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Experiences with Compulsory Drug Detention in Thailand: Evidence from the Mitsampan Community Research Project Kanna Hayashi Lianping Ti Karyn Kaplan Paisan.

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Presentation on theme: "Experiences with Compulsory Drug Detention in Thailand: Evidence from the Mitsampan Community Research Project Kanna Hayashi Lianping Ti Karyn Kaplan Paisan."— Presentation transcript:

1 Experiences with Compulsory Drug Detention in Thailand: Evidence from the Mitsampan Community Research Project Kanna Hayashi Lianping Ti Karyn Kaplan Paisan Suwannawong Will Small Julio Montaner Evan Wood Thomas Kerr

2 HIV Epidemic among Thai IDU

3 Thai Drug Policy War on drugs in ,800 extrajudicial killings 50,000+ people into drug detention centres

4 ` Thai Drug Policy The Narcotic Addiction Rehabilitation Act B.E Reclassified people who use drugs as “patients” not “criminals”Reclassified people who use drugs as “patients” not “criminals” “A rehabilitation centre shall be an institution for treatment under the Penal Code…and a unit of the Department of Probation, Ministry of Justice”“A rehabilitation centre shall be an institution for treatment under the Penal Code…and a unit of the Department of Probation, Ministry of Justice” There are now >85 drug detention centres in ThailandThere are now >85 drug detention centres in Thailand Programming based largely on military and physical exercises, religious activities, therapeutic community workProgramming based largely on military and physical exercises, religious activities, therapeutic community work Near total lack of evidence-based addiction treatmentNear total lack of evidence-based addiction treatment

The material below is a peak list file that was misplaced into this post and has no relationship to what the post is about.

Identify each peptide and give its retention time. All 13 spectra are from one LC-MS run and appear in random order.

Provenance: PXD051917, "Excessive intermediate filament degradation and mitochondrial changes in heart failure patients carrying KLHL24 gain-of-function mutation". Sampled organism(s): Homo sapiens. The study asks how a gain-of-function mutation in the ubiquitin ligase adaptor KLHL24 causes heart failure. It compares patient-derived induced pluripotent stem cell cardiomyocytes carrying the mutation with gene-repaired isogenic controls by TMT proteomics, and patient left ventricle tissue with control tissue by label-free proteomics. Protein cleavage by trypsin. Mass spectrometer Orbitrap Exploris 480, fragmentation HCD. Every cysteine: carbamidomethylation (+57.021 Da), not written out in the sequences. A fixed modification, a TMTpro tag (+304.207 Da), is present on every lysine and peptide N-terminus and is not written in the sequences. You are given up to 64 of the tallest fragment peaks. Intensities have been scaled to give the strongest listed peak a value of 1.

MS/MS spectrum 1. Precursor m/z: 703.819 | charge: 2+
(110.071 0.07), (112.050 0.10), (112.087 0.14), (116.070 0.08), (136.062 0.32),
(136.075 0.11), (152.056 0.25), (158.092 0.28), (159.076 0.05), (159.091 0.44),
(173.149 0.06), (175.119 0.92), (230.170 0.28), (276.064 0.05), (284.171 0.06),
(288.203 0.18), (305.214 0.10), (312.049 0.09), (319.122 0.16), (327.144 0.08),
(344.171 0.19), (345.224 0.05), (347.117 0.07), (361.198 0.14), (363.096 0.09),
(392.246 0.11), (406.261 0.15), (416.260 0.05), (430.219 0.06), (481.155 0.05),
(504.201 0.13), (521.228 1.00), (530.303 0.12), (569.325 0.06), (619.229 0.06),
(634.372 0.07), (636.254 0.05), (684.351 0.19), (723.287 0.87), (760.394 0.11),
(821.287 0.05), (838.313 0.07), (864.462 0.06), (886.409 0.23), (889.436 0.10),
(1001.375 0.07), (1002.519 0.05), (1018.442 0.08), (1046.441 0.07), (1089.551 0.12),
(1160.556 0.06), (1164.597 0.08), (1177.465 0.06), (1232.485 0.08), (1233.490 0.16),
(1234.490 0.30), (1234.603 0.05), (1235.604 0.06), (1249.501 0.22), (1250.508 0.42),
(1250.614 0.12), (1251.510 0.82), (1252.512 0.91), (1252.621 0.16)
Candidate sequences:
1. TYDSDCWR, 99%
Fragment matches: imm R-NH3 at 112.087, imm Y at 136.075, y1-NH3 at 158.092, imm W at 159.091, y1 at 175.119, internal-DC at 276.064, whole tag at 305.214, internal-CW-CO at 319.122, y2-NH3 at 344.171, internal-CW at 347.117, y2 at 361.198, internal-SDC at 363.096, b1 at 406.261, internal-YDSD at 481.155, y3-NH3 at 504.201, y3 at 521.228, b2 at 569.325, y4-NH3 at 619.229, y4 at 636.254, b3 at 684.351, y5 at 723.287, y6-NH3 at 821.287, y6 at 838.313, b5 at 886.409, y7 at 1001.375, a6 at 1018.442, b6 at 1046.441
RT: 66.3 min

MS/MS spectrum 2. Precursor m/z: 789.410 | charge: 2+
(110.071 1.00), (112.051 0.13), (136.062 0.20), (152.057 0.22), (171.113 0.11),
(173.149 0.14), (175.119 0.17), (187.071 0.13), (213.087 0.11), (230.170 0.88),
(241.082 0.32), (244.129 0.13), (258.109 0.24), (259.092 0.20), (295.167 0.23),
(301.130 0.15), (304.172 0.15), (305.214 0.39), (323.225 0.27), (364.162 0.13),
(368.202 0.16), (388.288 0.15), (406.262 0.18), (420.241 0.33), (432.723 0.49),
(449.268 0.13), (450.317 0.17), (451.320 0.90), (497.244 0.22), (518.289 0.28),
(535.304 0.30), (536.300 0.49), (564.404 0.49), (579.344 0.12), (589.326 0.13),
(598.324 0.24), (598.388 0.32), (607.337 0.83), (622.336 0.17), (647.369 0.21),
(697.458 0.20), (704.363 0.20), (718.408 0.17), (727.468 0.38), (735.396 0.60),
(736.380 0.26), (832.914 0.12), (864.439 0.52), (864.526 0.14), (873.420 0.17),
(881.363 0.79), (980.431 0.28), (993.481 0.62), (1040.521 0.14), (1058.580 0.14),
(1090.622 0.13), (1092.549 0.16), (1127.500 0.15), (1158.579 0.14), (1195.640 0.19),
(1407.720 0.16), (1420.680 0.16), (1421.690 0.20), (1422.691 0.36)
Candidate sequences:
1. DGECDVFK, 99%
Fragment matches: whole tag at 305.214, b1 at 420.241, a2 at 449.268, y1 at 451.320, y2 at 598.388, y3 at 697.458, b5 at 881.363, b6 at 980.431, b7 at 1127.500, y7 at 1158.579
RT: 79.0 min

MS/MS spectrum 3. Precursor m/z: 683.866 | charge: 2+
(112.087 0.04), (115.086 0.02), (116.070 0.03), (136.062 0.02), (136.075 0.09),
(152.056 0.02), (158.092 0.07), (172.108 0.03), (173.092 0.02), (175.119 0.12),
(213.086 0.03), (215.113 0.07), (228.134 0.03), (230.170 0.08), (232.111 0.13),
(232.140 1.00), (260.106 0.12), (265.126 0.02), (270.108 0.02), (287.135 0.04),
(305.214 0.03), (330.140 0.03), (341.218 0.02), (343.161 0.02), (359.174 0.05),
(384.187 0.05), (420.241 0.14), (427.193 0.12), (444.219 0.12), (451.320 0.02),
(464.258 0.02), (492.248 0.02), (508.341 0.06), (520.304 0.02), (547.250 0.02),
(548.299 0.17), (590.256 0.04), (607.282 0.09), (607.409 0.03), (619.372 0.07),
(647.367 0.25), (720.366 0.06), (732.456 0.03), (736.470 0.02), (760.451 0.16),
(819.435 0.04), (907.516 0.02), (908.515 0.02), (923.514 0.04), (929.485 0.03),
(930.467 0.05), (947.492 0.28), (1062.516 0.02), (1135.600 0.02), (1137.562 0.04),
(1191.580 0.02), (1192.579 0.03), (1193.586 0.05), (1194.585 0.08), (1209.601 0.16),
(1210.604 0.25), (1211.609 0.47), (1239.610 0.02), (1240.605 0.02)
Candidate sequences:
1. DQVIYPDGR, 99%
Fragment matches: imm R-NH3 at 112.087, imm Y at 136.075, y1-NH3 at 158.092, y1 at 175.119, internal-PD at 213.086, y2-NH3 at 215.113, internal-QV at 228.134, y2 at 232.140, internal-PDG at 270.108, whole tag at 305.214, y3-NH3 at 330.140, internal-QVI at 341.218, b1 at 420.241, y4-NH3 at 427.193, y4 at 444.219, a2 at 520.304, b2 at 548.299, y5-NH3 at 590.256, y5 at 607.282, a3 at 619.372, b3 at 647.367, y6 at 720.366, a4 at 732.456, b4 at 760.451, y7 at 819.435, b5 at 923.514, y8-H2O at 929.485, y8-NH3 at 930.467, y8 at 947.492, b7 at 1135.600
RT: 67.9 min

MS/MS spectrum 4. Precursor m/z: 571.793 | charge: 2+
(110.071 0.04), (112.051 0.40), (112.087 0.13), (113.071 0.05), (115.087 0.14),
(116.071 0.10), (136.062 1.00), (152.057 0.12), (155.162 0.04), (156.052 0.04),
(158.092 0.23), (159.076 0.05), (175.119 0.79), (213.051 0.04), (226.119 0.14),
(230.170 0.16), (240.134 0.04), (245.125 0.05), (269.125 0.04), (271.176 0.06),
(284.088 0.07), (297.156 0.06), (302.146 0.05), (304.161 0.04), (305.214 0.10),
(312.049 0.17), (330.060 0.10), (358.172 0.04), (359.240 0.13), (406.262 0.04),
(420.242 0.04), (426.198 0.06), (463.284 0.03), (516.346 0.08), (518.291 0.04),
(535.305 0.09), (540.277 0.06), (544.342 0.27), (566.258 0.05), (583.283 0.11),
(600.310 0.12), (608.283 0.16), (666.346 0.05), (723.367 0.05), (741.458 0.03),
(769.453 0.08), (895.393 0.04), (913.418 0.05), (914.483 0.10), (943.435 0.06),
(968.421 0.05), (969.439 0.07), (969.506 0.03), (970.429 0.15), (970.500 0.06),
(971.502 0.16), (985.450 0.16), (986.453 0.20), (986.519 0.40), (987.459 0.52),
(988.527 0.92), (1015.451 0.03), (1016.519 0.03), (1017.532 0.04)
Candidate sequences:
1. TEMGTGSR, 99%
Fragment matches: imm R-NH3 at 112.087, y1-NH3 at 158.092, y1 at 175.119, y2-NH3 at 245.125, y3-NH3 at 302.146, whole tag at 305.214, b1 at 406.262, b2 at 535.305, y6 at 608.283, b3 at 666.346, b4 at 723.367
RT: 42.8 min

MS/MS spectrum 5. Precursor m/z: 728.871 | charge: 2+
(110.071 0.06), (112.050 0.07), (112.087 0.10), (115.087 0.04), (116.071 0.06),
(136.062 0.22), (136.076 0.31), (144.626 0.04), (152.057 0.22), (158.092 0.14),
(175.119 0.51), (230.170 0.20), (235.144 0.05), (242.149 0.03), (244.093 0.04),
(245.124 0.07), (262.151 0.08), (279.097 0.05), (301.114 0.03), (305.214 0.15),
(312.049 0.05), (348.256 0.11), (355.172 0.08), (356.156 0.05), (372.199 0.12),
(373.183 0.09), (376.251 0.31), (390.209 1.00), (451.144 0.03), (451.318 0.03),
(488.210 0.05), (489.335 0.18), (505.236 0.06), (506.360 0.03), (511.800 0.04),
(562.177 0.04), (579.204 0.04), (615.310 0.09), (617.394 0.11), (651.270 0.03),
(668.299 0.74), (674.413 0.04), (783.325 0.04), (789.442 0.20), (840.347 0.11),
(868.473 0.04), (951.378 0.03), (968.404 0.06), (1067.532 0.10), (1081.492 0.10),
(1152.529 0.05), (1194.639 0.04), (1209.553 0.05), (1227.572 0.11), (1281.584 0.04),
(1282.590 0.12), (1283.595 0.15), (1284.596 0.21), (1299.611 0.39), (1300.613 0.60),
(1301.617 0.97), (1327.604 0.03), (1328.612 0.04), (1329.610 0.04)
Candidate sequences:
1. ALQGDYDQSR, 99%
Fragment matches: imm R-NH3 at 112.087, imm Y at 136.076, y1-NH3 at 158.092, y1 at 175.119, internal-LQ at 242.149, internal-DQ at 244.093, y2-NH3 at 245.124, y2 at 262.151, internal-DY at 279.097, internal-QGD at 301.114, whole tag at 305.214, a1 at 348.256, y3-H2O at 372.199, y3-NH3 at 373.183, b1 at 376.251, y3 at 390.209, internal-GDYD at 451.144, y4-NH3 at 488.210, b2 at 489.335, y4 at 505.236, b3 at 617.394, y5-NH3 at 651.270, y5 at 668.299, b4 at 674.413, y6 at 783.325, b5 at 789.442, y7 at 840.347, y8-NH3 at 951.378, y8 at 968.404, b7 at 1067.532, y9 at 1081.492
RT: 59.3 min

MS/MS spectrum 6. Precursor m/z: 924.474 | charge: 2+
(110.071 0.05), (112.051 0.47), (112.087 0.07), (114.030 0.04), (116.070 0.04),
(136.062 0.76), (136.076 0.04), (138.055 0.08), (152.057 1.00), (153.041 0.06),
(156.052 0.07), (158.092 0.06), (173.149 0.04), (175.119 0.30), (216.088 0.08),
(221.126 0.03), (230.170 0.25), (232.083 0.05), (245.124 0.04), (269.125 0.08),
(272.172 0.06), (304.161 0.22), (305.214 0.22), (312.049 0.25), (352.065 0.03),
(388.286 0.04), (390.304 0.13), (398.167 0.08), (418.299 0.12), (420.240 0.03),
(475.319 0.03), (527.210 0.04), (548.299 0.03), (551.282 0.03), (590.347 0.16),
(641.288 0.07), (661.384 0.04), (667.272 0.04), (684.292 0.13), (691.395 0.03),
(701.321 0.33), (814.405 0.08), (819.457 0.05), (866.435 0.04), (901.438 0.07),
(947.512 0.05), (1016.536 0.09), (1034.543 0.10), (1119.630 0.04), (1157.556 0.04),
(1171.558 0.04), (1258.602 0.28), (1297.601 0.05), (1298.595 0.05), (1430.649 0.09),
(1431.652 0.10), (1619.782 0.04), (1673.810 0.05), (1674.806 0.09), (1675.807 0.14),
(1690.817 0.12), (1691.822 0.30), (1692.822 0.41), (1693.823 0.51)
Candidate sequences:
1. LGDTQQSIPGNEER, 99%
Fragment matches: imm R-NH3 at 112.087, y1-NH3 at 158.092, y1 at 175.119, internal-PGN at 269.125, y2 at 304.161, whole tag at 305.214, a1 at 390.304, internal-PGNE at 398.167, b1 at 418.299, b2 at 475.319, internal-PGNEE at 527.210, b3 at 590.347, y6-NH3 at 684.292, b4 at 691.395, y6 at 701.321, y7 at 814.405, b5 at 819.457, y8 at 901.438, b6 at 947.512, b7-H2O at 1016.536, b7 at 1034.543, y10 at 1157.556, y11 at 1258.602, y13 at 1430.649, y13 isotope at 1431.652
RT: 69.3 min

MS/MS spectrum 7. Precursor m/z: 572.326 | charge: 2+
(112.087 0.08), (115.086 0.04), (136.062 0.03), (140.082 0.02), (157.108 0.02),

5 Thai Drug Policy Five Fences strategy in ,000 drug users into drug treatment Photo from the Office of the Narcotics Control Board, Thailand, website: Kingdom's Unity for Victory over Drugs strategy in ,000 drug users into drug treatment Photo from : Mahitthirook, A., Laohong, K.-O., Phones, CDs seized at prison. Bangkok Post, May 18.

6 Mitsampan Community Research Project Acollaborative research effort involving:A collaborative research effort involving: Serial cross-sectionalSerial cross-sectional mix-methods study mix-methods study 32 former/active drug users32 former/active drug users trained as peer researchers trained as peer researchers Peer researchers involved inPeer researchers involved in all stages of the project Thai AIDS Treatment Action Group Mitsampan Harm Reduction Center ChulalongkornUniversity Summer 2008, Bangkok, Thailand

7 Three surveys completed by 700+ IDU in Bangkok (2008, 2009 & 2011)Three surveys completed by 700+ IDU in Bangkok (2008, 2009 & 2011)  Recruitment through peer-based outreach and word-of-mouth  Peer-administered interviews at the drop-in centres In-depth qualitative interviewsIn-depth qualitative interviews Project Design

8 48% of IDU reported having had drugs planted on them by police 48% of IDU reported having had drugs planted on them by police

9 9 Hayashi, BMC Public Health, % reported being beaten by police

10 10

11 Violence & Neglect in Compulsory Drug Detention They did not provide any therapy…they just brought us into an environment that was like torture. As soon as they arrived, they just shoved us and kicked us behind bars, and then left us there without doing anything…I suffered withdrawal symptoms…I couldn’t sleep, couldn’t eat and threw up whatever I ate. 11